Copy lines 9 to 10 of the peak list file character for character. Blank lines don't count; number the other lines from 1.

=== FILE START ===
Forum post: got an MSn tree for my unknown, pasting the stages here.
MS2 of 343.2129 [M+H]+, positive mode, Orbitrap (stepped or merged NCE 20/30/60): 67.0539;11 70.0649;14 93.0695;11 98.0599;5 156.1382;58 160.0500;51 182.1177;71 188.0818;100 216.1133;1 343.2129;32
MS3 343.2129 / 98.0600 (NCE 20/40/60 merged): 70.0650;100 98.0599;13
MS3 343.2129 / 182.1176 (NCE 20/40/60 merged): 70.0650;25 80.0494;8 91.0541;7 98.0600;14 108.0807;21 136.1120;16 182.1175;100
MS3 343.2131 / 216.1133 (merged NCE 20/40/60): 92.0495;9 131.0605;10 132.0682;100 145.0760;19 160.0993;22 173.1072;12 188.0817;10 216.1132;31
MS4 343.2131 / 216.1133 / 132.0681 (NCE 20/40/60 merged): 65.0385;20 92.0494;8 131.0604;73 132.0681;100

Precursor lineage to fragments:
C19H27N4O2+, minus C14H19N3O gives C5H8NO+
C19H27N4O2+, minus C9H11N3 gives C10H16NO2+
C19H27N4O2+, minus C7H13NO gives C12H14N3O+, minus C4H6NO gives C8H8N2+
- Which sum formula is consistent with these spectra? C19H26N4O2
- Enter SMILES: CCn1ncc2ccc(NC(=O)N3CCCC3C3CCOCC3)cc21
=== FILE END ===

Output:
C19H27N4O2+, minus C9H11N3 gives C10H16NO2+
C19H27N4O2+, minus C7H13NO gives C12H14N3O+, minus C4H6NO gives C8H8N2+